Iran had a blunt solution this weekend to an eruption of protests by angry citizens: Turn off the internet. All of it.
Web shutdowns have become a common strategy for repressive governments eager to disrupt civilians’ ability to act on and to amplify their discontent, but experts say this weekend’s response to widespread demonstrations over a spike in gasoline prices is the biggest yet. It took officials 24 hours to achieve their aim, but once they did, only 5% of regular users — including top politicians such as the supreme leader — were still online. Those who were cut off were unable to communicate not only beyond Iran’s borders, but also within them.
Iran’s move is notable as much for its complexity as for its breadth. Many developing nations whose leaders have hit the switch recently have had to do just that: Hit the switch, and only one, because the country connects through a single, state-sponsored service provider. The internet in Iran, by contrast, is more diverse and more democratic. The government didn’t purchase it off the shelf for an all-in-one installation, but instead private contractors built it bit by bit. That meant that taking it away required hitting multiple switches, or sending multiple orders to multiple parties.
The threat going forward is that the nations that remain mostly unwired will create networks that are, as Alp Toker of watchdog organization Netblocks puts it, “disruptable by design” — much like China’s carefully constructed Great Firewall. These nations, mostly in Africa and Latin America, are already at the center of a battle over whether the web will remain worldwide at all, or whether countries will maintain sovereign internets with tight government control over what information is permitted to circulate inside their territory and what is allowed out.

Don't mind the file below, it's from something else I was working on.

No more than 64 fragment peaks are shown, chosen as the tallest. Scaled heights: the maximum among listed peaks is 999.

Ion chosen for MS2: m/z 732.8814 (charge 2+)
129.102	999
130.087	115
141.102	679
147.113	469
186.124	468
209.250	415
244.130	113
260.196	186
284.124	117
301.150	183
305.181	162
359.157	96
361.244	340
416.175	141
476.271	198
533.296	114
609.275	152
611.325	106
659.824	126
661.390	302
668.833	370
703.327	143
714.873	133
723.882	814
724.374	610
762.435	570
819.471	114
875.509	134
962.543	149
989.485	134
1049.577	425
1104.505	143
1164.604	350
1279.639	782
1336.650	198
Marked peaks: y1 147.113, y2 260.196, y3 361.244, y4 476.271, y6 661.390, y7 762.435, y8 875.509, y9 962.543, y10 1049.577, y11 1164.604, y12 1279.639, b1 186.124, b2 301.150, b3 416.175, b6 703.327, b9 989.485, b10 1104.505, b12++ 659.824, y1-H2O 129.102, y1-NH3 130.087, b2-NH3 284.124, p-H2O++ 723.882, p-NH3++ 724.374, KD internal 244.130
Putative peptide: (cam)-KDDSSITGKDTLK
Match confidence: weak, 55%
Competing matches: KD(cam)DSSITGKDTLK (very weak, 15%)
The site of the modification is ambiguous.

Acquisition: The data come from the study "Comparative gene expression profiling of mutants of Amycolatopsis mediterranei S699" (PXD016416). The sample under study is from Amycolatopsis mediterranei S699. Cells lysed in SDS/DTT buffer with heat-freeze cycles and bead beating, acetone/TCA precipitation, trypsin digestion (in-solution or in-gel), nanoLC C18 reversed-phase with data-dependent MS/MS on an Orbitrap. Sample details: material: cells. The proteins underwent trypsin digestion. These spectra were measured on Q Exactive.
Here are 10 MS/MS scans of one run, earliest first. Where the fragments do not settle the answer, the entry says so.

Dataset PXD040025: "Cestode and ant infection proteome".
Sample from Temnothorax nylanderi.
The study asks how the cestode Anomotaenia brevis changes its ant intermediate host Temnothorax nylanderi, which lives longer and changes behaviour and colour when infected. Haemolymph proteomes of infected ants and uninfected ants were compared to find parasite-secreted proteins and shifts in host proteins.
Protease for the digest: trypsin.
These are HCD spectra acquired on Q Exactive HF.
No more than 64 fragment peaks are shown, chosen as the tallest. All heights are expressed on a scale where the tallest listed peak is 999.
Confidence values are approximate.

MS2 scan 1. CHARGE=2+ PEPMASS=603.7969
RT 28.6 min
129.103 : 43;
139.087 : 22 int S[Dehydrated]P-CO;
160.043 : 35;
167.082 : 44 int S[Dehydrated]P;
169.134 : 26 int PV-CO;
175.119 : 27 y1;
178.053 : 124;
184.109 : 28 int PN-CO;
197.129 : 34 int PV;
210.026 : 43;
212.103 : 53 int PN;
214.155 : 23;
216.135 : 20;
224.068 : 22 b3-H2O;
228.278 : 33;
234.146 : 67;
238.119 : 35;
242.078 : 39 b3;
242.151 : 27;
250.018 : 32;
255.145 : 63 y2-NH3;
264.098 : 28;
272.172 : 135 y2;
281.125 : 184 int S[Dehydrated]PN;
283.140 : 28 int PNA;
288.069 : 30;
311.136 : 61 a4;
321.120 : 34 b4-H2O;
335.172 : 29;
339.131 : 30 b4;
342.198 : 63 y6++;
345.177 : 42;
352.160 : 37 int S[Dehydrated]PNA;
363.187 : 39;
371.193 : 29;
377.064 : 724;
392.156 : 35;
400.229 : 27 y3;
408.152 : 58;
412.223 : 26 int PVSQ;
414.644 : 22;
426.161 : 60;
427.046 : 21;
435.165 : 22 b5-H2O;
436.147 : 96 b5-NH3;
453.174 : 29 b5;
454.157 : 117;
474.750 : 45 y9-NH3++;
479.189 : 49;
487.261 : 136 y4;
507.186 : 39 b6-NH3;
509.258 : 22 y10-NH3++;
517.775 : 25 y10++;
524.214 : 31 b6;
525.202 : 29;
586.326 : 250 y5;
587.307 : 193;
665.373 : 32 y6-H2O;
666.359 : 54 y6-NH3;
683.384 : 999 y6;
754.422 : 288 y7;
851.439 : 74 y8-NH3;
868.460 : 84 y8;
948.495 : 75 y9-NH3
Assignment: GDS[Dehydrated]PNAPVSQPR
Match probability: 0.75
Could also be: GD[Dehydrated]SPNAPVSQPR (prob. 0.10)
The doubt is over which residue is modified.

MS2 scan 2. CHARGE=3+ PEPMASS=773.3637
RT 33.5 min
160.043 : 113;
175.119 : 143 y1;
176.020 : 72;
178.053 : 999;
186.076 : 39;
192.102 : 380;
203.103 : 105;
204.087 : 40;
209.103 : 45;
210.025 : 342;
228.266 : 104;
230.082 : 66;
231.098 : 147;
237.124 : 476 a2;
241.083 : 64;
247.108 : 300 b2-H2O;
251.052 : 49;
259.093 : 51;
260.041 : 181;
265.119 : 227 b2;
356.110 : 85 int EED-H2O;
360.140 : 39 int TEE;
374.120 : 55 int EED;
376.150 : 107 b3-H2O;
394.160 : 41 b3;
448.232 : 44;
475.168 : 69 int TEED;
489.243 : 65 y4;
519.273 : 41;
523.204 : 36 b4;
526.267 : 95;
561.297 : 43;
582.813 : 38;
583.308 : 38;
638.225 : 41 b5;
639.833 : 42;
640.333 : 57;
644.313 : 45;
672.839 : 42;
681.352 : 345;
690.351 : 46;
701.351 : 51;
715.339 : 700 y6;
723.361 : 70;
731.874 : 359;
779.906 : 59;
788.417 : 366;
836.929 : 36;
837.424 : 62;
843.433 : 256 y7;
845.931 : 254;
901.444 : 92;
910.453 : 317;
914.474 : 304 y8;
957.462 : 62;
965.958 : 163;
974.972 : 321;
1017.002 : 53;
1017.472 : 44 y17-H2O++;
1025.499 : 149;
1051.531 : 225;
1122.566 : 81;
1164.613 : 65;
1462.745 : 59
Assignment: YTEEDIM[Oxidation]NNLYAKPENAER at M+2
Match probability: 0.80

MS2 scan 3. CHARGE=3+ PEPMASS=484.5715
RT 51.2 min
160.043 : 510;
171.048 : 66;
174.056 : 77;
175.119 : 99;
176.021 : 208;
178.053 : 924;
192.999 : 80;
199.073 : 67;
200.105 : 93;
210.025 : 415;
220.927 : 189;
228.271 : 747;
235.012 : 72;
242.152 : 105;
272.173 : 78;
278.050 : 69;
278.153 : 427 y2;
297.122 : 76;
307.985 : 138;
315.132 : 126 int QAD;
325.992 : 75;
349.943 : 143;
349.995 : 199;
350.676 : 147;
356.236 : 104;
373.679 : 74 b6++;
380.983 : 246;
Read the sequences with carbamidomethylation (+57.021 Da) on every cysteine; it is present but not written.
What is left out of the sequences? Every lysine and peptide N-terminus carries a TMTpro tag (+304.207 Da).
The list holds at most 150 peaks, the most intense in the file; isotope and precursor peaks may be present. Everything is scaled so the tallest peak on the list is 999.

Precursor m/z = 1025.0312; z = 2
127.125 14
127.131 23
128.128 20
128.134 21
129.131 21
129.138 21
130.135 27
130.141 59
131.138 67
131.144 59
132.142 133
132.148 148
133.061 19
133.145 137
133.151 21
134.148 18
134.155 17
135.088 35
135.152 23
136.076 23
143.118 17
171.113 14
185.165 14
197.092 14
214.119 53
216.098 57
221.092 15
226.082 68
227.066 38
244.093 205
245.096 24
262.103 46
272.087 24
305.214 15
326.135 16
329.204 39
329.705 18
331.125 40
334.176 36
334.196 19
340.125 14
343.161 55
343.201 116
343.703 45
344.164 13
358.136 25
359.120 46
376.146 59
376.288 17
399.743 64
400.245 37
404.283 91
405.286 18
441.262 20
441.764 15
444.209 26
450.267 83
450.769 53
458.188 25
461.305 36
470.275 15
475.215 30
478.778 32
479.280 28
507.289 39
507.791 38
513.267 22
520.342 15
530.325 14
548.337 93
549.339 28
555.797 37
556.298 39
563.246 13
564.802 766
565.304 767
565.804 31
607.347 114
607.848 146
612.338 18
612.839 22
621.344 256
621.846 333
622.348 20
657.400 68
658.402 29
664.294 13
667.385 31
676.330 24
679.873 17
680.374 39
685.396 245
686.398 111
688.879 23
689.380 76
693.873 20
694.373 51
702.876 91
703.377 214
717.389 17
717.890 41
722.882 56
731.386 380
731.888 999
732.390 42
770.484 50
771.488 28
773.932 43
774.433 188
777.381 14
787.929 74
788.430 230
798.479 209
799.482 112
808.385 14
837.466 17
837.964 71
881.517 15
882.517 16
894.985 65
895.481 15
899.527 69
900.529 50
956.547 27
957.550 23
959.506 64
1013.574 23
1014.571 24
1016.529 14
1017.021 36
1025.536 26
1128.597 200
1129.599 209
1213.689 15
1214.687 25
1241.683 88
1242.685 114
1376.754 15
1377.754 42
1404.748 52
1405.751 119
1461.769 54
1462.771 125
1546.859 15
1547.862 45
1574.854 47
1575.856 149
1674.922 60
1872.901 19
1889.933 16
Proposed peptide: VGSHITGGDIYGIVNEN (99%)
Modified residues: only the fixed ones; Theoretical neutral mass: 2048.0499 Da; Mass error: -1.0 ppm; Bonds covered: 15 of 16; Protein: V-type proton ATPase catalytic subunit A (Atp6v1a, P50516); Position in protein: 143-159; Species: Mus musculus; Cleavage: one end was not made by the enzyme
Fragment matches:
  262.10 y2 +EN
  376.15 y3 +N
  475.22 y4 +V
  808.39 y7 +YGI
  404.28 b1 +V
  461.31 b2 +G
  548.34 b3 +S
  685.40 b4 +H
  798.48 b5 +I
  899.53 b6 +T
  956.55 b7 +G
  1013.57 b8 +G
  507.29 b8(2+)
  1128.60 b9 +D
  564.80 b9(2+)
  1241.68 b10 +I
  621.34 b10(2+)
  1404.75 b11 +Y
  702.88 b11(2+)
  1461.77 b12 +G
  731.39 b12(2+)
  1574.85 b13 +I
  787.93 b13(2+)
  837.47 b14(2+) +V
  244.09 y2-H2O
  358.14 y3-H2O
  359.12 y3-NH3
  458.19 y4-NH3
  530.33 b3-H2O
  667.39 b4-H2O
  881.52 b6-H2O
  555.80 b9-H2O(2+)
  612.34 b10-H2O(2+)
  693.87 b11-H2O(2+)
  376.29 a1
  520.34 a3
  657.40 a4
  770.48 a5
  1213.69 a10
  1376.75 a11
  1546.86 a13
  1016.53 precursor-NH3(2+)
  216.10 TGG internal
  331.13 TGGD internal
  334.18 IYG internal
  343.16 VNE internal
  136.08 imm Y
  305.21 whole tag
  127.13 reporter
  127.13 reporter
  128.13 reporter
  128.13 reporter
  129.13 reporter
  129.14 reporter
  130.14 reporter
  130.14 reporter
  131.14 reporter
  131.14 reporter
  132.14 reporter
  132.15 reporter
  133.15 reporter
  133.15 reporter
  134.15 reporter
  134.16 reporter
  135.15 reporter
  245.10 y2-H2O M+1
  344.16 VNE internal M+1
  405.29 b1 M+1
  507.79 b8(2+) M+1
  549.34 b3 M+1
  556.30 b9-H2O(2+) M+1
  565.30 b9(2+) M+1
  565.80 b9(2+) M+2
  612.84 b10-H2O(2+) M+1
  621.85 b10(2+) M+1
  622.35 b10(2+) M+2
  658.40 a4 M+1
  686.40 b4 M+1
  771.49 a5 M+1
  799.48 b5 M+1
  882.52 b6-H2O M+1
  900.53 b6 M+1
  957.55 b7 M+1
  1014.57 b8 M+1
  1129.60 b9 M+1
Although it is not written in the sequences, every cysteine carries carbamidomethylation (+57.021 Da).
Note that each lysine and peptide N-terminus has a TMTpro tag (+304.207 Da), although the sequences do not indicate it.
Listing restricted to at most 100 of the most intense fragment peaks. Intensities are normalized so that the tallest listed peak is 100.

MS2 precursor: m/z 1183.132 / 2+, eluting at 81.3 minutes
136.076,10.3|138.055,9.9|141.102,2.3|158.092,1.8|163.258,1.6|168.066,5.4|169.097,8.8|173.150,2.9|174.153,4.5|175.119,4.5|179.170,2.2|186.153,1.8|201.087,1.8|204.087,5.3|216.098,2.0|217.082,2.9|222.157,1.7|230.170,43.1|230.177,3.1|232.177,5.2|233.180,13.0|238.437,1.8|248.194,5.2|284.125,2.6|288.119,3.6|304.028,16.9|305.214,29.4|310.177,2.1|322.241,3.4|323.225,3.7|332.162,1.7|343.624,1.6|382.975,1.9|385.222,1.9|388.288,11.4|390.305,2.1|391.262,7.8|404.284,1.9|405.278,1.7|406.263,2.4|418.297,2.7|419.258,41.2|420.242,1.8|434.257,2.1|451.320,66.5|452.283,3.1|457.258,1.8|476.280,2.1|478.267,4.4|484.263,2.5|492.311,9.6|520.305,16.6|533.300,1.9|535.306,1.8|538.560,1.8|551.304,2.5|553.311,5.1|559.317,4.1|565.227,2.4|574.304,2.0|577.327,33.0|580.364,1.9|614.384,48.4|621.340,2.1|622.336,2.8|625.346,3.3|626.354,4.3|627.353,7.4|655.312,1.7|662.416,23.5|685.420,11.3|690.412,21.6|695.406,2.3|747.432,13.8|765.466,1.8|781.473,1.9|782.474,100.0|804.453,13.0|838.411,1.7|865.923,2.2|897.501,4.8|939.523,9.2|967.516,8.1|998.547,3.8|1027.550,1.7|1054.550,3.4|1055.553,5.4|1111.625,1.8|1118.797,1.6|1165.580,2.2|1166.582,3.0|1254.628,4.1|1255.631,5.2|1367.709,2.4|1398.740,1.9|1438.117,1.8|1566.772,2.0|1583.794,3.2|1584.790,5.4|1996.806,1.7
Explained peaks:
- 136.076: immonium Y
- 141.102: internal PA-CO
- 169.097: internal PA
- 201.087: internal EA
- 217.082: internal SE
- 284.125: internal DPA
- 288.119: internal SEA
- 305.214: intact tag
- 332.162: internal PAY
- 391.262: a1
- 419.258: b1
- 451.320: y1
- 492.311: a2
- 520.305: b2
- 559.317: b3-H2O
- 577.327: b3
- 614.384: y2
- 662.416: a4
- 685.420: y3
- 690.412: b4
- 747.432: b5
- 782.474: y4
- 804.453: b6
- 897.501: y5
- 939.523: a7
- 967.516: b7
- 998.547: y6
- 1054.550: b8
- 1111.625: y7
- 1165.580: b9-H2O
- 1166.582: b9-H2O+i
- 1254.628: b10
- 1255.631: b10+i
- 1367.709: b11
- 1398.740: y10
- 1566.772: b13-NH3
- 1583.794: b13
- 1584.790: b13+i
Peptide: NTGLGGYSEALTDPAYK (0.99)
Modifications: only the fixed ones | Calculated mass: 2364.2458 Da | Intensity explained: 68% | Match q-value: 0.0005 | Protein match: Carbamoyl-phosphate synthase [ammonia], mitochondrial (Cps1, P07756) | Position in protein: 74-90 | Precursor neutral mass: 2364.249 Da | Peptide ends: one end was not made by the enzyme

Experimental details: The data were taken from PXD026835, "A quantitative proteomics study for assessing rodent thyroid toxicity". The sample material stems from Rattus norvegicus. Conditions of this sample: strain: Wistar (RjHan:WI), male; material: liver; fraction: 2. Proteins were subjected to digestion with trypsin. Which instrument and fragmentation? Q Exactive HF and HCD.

A law laying the foundation for this vision of control took effect in Russia this month, allowing the government to block traffic from abroad “in an emergency” and imposing requirements on service providers that would make it easier to impose exactly the sort of shutdown Iran achieved this weekend — except, perhaps, without the 24-hour slog. Russia also led a United Nations resolution whose end goal is a treaty that could expand the definition of cybercrime so broadly, and give governments so much leeway to prevent supposed incursions, that all sorts of ordinary uses of the internet could end up prohibited.
Russia, China and their allies want the same thing Iran wanted over the weekend: To shut up and shut in their citizens. They want to redirect the international community away from its long-standing focus on freedom on the internet, and they want to do it by casting the web as a dark place full of dangers — even as they are often the ones doing the attacking. Those countries that still believe the internet has light to offer can’t afford to let the worst offenders lead the way to extinguishing it.
© 2019, The Washington Post.